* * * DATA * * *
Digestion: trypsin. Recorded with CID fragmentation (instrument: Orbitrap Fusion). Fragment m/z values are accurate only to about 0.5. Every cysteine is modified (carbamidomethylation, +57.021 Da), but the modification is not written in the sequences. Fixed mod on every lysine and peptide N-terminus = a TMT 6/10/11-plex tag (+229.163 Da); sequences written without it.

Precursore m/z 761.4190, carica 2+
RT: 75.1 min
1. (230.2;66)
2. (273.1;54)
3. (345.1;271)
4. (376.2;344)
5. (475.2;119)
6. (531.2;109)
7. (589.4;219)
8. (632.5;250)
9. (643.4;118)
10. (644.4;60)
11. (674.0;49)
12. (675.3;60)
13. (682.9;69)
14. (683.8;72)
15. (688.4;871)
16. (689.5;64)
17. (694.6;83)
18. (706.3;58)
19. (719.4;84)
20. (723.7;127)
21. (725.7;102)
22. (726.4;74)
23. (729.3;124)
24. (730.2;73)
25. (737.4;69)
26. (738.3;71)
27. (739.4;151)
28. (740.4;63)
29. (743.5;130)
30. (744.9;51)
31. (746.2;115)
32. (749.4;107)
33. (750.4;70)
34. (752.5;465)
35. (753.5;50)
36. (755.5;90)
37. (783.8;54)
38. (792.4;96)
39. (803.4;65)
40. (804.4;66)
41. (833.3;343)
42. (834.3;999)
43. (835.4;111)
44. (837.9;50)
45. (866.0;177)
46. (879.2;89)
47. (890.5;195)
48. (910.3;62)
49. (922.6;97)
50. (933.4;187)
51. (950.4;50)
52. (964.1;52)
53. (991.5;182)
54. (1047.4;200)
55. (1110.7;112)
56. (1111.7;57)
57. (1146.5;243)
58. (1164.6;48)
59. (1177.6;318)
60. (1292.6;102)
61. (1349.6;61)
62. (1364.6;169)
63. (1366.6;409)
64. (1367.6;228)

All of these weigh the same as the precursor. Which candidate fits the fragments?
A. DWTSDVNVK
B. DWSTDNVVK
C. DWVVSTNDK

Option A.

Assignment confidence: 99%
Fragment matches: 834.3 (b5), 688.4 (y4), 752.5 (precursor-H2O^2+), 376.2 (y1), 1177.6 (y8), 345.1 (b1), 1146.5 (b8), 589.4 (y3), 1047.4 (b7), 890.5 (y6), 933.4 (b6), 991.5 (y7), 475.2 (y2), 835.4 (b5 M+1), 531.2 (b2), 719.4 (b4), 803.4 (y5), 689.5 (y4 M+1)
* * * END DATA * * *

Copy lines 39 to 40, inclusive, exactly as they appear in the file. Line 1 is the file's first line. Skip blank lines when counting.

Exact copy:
36. (755.5;90)
37. (783.8;54)